Microsoft’s Recall Feature Is Even More Hackable Than You Thought

Microsoft’s CEO Satya Nadella has hailed the company’s new Recall feature, which stores a history of your computer desktop and makes it available to AI for analysis, as “photographic memory” for your PC. Within the cybersecurity community, meanwhile, the notion of a tool that silently takes a screenshot of your desktop every five seconds has been hailed as a hacker’s dream come true and the worst product idea in recent memory.

Now, security researchers have pointed out that even the one remaining security safeguard meant to protect that feature from exploitation can be trivially defeated.

Since Recall was first announced last month, the cybersecurity world has pointed out that if a hacker can install malicious software to gain a foothold on a target machine with the feature enabled, they can quickly gain access to the user’s entire history stored by the function. The only barrier, it seemed, to that high-resolution view of a victim’s entire life at the keyboard was that accessing Recall’s data required administrator privileges on a user’s machine. That meant malware without that higher-level privilege would trigger a permission pop-up, allowing users to prevent access, and that malware would also likely be blocked by default from accessing the data on most corporate machines.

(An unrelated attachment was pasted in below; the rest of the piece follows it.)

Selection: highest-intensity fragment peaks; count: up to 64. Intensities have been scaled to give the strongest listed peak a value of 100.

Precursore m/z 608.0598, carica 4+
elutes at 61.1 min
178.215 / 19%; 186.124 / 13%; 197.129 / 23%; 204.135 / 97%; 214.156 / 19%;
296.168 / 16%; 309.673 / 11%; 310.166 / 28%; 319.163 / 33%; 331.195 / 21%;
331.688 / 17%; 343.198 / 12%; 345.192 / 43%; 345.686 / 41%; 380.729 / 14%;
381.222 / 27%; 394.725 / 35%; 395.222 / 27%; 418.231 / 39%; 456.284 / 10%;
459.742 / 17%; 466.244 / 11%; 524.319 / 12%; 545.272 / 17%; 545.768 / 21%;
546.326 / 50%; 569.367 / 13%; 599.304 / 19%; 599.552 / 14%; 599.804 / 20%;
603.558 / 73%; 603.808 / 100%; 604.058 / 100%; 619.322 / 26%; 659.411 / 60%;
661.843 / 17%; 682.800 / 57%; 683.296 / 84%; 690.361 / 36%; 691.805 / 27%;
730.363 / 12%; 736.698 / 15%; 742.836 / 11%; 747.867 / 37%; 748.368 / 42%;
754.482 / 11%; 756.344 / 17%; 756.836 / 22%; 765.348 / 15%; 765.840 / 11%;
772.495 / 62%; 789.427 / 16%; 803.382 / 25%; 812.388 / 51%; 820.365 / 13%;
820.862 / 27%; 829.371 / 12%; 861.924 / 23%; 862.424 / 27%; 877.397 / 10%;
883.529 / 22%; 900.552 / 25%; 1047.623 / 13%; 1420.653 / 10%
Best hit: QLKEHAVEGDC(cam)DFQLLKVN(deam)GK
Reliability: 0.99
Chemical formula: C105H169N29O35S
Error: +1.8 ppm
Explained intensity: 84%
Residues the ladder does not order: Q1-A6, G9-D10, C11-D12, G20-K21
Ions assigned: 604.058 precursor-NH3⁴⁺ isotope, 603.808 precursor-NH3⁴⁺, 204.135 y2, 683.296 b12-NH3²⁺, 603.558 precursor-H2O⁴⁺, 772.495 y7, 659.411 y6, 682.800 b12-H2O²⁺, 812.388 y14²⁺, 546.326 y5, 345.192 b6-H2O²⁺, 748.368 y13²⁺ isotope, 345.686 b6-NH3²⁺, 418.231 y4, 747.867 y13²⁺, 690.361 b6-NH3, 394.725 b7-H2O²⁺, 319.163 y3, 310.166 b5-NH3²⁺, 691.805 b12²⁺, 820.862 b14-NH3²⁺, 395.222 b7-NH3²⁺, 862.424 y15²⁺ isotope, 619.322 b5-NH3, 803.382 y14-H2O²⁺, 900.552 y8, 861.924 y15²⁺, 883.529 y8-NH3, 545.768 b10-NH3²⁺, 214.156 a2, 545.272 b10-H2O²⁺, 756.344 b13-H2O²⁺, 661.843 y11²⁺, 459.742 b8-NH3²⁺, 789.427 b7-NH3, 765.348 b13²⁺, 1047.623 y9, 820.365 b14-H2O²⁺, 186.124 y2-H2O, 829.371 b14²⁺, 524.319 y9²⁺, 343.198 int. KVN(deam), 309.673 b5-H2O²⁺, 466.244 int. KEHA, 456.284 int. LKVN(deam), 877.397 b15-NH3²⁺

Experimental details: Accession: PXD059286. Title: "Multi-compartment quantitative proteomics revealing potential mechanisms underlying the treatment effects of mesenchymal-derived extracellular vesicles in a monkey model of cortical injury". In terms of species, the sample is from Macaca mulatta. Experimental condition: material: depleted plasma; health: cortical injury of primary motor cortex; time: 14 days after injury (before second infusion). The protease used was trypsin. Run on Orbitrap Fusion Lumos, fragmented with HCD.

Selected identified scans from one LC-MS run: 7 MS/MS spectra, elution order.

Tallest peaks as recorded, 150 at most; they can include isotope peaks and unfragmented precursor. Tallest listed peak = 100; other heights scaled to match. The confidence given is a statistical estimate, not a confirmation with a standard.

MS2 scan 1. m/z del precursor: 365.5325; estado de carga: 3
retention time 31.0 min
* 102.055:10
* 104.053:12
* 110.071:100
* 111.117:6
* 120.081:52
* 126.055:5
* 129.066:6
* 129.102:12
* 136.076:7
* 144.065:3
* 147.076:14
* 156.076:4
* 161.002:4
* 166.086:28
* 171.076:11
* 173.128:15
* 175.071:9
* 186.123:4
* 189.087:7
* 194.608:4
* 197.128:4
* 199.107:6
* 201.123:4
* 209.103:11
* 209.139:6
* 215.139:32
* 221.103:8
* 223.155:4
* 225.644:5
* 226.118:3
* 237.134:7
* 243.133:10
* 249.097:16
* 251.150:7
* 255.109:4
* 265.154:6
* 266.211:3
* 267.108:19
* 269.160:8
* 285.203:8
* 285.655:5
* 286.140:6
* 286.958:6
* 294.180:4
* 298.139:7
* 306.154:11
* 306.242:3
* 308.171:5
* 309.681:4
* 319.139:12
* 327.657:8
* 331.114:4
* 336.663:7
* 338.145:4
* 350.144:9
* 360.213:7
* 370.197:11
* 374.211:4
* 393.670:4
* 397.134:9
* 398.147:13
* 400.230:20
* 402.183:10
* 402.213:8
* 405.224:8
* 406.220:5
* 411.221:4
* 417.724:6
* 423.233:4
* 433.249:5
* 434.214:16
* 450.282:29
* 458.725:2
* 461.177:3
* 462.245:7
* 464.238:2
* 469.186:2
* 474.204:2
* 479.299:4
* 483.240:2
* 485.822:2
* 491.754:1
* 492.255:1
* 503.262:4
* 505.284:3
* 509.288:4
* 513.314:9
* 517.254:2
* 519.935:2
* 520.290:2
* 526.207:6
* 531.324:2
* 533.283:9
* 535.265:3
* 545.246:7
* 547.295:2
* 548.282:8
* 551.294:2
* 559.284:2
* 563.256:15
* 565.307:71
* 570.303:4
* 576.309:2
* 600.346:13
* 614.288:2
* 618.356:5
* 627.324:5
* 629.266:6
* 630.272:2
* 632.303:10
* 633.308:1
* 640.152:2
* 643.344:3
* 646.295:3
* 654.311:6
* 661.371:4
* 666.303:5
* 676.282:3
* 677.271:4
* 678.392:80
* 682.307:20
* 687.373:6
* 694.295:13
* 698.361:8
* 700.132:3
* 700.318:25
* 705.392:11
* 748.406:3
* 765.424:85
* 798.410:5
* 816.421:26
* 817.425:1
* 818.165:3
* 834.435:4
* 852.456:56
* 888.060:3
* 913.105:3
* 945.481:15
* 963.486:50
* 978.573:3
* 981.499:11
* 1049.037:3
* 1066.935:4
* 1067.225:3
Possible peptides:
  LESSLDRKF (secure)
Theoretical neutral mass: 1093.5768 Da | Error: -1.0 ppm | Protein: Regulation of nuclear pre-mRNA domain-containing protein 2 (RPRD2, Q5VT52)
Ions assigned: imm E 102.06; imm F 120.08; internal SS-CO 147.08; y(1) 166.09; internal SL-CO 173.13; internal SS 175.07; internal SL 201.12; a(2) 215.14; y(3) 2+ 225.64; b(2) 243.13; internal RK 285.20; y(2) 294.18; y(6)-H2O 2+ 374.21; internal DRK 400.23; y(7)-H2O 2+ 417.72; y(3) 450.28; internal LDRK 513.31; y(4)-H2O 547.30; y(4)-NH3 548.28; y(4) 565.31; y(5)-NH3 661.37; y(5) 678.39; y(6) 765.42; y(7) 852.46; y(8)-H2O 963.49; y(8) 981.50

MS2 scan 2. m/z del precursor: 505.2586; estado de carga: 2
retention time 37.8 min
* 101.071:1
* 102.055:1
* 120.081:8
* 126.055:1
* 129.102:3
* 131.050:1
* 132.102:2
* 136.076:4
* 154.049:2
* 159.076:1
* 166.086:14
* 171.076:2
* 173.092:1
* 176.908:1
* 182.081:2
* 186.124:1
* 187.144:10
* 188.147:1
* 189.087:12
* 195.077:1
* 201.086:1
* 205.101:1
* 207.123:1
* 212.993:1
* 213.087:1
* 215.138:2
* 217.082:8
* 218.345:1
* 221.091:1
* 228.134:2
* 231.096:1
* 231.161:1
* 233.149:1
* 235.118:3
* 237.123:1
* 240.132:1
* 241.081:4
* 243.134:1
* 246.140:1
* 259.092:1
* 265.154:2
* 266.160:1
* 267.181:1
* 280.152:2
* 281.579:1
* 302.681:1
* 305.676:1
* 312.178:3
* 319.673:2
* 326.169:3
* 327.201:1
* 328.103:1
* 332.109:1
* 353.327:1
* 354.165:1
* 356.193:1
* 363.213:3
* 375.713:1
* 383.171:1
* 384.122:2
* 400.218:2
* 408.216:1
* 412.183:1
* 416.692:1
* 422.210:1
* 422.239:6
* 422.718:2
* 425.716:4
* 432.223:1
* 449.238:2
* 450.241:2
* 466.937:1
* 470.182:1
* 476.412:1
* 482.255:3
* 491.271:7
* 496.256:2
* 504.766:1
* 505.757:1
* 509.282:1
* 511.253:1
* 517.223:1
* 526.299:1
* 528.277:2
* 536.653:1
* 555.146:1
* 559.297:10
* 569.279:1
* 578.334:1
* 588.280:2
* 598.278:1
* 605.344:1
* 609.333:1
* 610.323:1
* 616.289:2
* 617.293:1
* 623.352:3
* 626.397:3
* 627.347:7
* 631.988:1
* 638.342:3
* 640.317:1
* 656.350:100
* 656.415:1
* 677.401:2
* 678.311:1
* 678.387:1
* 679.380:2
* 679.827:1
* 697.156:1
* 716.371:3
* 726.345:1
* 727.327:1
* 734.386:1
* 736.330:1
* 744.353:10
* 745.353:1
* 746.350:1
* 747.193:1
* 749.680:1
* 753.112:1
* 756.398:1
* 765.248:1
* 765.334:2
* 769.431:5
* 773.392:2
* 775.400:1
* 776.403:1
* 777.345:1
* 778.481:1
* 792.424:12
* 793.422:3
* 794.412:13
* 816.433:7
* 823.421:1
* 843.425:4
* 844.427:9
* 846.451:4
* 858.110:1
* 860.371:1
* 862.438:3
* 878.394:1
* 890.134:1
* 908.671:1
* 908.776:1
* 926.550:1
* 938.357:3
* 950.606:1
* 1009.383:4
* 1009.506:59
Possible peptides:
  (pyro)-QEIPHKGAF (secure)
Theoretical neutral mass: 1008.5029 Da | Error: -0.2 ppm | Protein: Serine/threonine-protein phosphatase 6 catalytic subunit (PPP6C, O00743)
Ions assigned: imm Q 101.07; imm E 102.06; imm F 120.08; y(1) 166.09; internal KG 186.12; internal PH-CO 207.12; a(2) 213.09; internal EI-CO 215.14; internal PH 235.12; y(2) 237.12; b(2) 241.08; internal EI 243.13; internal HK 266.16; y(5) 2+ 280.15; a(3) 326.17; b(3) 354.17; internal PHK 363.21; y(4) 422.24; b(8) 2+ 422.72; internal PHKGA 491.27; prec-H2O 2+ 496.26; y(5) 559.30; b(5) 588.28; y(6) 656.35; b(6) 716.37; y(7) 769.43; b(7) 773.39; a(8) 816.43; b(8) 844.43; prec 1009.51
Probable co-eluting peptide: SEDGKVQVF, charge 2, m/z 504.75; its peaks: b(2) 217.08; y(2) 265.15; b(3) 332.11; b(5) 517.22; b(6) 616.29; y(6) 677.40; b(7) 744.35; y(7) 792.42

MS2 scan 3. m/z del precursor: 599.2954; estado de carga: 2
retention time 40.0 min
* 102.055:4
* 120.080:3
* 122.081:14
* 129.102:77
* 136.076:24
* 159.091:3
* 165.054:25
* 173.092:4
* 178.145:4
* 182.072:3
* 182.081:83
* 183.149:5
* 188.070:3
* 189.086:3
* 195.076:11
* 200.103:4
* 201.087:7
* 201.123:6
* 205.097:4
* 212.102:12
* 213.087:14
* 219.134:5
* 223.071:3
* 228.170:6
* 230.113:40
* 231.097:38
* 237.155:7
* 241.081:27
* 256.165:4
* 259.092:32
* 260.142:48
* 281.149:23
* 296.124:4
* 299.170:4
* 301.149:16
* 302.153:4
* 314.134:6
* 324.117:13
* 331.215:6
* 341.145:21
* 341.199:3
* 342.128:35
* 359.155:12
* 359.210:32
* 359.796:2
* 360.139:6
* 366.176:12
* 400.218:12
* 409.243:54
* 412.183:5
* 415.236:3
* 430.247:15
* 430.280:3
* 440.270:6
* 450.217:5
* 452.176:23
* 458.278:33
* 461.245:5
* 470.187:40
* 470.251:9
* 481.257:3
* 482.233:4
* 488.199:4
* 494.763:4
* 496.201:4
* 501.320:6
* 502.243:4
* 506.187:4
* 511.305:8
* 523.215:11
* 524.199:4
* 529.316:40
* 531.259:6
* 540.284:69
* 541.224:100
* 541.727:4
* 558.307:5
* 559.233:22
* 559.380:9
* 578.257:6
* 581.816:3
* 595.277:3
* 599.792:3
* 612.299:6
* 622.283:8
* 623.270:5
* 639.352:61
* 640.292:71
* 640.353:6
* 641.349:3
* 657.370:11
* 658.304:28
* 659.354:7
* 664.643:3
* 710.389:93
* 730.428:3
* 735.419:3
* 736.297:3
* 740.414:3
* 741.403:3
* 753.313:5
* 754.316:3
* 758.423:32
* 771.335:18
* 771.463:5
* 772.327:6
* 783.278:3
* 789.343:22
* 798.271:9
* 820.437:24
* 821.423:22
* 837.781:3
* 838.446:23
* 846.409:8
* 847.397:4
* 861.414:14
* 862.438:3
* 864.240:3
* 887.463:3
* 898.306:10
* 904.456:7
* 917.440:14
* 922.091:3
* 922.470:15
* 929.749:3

Then on Wednesday, James Forshaw, a researcher with Google’s Project Zero vulnerability research team, published an update to a blog post pointing out that he had found methods for accessing Recall data without administrator privileges—essentially stripping away even that last fig leaf of protection. “No admin required ;-)” the post concluded.

“Damn,” Forshaw added on Mastodon. “I really thought the Recall database security would at least be, you know, secure.”

Forshaw’s blog post described two different techniques to bypass the administrator privilege requirement, both of which exploit ways of defeating a basic security function in Windows known as access control lists that determine which elements on a computer require which privileges to read and alter. One of Forshaw’s methods exploits an exception to those control lists, temporarily impersonating a program on Windows machines called AIXHost.exe that can access even restricted databases. Another is even simpler: Forshaw points out that because the Recall data stored on a machine is considered to belong to the user, a hacker with the same privileges as the user could simply rewrite the access control lists on a target machine to grant themselves access to the full database.

That second, simpler bypass technique “is just mindblowing, to be honest,” says Alex Hagenah, a cybersecurity strategist and ethical hacker. Hagenah recently built a proof-of-concept hacker tool called TotalRecall designed to show that someone who gained access to a victim’s machine with Recall could immediately siphon out all the user’s history recorded by the feature. Hagenah’s tool, however, still required that hackers find another way to gain administrator privileges through a so-called “privilege escalation” technique before his tool would work.

With Forshaw’s technique, “you don’t need any privilege escalation, no pop-up, nothing,” says Hagenah. “This would make sense to implement in the tool for a bad guy.”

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